12.3.2 Deep Currents
Whether an ocean current moves horizontally or vertically depends on its density. The density of seawater is determined by temperature and salinity.
Evaporation and freshwater influx from rivers affect salinity and, therefore, the density of seawater. As the western boundary currents cool at high latitudes and salinity increases due to evaporation and ice formation (recall that ice floats; water is densest just above its freezing point). So the cold, denser water sinks to become the ocean’s deep waters. Deep-water movement is called thermohaline circulation—thermo refers to temperature, and haline refers to salinity. This circulation connects the world’s deep ocean waters. Movement of the Gulf Stream illustrates the beginning of thermohaline circulation. Heat in the warm poleward moving Gulf Stream promotes evaporation which takes heat from the water and as heat thus dissipates, the water cools. The resulting water is much colder, saltier, and denser. As the denser water reaches the North Atlantic and Greenland, it begins to sink and becomes a deep-water current. As shown in the illustration above, this worldwide connection between shallow and deep-ocean circulation overturns and mixes the entire world ocean, bringing nutrients to marine life, and is sometimes referred to as the global conveyor belt.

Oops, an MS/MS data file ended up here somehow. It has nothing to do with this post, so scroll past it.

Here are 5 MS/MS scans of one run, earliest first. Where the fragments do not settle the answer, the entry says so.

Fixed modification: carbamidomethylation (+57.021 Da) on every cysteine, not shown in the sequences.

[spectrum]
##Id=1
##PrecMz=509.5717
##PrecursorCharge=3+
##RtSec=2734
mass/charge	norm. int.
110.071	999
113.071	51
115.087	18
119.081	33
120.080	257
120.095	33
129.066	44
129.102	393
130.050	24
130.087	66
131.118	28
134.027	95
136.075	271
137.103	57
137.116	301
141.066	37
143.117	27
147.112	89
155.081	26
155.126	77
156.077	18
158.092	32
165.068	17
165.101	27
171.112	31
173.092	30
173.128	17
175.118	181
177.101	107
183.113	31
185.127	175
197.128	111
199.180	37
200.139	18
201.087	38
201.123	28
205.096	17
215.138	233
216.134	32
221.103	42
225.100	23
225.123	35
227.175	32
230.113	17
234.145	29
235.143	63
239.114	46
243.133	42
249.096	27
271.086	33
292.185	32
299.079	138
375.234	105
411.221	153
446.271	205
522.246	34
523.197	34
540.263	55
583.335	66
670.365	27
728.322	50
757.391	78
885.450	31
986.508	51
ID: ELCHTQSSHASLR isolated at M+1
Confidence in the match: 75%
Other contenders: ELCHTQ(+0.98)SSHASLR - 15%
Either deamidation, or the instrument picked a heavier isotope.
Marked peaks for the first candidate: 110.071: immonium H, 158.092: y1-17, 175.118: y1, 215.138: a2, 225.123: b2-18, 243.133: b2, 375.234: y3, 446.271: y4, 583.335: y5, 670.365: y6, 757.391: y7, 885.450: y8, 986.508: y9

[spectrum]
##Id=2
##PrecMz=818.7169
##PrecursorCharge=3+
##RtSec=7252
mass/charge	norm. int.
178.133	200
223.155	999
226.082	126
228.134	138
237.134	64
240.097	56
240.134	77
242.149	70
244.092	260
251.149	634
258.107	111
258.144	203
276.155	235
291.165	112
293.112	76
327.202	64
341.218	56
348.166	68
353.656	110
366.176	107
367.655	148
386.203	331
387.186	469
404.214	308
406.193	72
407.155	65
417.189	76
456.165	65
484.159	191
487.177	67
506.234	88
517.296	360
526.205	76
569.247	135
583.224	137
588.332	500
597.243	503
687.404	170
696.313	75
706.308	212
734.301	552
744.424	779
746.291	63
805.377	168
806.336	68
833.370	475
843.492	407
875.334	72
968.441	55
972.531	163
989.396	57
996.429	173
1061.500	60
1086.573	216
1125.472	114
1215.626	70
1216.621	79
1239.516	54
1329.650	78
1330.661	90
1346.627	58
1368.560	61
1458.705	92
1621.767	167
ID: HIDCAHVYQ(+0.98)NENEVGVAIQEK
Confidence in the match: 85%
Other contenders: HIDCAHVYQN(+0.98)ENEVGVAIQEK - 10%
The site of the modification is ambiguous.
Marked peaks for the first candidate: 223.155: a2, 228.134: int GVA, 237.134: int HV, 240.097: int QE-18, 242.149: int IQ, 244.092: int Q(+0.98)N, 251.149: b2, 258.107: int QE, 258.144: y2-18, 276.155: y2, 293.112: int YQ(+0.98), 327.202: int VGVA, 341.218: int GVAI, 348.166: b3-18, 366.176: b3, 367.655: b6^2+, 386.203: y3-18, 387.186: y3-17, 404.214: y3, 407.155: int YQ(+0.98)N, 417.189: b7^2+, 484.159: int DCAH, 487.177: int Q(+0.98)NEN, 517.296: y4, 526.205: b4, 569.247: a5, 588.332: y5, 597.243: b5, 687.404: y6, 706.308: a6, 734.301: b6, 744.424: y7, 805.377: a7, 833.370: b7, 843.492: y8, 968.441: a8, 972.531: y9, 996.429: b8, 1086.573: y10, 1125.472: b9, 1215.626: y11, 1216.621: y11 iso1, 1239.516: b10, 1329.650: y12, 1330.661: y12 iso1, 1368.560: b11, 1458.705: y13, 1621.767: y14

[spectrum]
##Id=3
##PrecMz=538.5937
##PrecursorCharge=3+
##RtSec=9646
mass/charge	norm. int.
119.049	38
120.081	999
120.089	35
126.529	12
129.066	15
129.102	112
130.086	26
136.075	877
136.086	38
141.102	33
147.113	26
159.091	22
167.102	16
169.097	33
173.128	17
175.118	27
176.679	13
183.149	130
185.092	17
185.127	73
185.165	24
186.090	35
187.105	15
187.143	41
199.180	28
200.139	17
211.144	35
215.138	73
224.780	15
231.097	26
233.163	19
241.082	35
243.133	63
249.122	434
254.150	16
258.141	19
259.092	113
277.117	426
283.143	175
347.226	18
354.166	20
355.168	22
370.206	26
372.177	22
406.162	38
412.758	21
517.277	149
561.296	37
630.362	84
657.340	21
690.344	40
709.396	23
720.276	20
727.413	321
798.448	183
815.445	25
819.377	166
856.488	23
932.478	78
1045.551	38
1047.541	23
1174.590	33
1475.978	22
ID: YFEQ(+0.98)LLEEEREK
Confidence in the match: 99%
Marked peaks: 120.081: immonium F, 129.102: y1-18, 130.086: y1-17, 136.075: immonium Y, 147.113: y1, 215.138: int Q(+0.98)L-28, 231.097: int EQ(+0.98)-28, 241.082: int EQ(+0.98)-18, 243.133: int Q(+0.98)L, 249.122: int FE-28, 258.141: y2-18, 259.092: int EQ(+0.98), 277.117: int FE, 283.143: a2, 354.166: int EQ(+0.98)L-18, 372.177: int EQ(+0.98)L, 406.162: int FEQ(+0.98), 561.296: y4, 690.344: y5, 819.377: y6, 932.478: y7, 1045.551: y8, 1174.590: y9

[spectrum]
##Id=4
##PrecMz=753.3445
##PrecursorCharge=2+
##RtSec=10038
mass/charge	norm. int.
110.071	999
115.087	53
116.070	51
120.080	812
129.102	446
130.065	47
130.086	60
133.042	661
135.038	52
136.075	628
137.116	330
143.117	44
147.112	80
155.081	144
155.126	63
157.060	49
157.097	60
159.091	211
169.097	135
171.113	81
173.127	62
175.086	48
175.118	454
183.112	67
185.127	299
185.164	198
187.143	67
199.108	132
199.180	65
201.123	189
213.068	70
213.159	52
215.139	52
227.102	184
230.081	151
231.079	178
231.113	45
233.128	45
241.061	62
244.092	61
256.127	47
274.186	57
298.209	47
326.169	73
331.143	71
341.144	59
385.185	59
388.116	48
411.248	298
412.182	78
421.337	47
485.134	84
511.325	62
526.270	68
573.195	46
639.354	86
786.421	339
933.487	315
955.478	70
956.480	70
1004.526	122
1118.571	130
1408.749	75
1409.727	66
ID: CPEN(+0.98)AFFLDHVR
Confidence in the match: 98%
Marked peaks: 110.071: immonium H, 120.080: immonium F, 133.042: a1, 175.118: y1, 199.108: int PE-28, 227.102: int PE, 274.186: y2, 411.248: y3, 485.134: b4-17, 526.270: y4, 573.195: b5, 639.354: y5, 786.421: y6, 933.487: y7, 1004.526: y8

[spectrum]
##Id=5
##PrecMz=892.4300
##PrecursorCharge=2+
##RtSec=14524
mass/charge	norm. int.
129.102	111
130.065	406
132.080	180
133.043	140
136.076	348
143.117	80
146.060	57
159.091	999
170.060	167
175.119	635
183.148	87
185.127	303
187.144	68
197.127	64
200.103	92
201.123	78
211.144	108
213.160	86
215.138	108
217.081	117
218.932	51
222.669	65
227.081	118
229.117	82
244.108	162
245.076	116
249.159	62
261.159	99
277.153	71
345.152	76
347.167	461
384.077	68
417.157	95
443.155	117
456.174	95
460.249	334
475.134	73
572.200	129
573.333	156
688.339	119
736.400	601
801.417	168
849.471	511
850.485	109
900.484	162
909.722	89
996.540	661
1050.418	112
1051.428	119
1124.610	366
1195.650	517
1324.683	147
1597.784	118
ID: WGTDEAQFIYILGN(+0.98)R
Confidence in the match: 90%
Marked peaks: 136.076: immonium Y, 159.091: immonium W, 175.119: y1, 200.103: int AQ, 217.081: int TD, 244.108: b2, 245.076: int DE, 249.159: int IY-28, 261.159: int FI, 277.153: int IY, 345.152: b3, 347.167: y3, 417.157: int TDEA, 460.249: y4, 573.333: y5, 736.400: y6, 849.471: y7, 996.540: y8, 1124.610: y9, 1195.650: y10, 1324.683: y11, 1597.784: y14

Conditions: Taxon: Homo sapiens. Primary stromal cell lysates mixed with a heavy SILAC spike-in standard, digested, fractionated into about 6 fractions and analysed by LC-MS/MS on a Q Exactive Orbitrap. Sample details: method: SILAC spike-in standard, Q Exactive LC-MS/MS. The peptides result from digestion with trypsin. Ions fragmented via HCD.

Tides are the rising and lowering of sea level during the day and are caused by the gravitational effects of the Sun and Moon on the oceans. The Earth rotates daily within the Moon and Sun’s gravity fields. Although the Sun is much larger and its gravitational pull is more powerful, the Moon is closer to Earth; hence, the Moon’s gravitational influence on tides is dominant. The magnitude of the tide at a given location and the difference between high and low tide—the tidal range, depends primarily on the configuration of the Moon and Sun with respect to the Earth orbit and rotation. Spring tide occurs when the Sun, Moon, and Earth line up with each other at the full or new Moon, and the tidal range is at a maximum. Neap tide occurs approximately two weeks later when the Moon and Sun are at right angles with the Earth, and the tidal range is lowest.
The Earth rotates within a tidal envelope, so tides rise and ebb daily. Tides are measured at coastal locations. These measurements and the tidal predictions based on them are published on the NOAA website. Tides rising and falling create tidal patterns at any given shore location. The three types of tidal patterns are diurnal, semidiurnal, and mixed.